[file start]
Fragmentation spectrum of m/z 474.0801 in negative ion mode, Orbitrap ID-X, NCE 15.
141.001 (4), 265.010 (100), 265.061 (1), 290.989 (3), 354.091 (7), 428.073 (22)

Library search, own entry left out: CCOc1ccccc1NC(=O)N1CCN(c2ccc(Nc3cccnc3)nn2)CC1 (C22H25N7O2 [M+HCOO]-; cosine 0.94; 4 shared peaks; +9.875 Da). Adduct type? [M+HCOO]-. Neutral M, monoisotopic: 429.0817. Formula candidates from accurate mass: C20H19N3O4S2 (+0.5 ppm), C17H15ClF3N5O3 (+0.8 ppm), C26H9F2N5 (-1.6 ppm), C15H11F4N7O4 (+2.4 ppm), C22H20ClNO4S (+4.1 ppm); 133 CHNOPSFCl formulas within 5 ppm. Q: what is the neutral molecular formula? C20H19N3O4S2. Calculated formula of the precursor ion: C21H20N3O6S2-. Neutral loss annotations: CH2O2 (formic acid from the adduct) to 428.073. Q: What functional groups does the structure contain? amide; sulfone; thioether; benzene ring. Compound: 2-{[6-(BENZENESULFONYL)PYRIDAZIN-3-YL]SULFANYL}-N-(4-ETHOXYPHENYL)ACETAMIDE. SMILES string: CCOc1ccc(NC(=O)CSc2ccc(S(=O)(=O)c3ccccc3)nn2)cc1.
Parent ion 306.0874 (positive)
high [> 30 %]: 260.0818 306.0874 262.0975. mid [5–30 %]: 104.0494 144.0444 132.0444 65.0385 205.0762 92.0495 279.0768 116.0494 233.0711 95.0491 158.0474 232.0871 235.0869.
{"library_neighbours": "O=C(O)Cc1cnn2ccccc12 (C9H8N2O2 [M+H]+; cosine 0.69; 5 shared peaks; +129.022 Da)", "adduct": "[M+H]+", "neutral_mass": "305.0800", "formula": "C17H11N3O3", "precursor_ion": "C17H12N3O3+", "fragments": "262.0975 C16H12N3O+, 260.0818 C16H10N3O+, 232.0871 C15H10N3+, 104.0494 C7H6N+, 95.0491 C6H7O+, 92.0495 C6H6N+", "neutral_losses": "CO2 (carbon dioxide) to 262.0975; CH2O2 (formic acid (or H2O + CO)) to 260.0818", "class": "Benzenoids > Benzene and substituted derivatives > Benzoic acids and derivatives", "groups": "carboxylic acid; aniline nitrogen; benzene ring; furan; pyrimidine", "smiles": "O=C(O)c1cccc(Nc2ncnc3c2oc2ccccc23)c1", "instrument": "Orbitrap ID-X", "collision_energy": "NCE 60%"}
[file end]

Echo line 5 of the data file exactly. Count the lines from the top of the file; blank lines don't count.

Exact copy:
high [> 30 %]: 260.0818 306.0874 262.0975. mid [5–30 %]: 104.0494 144.0444 132.0444 65.0385 205.0762 92.0495 279.0768 116.0494 233.0711 95.0491 158.0474 232.0871 235.0869.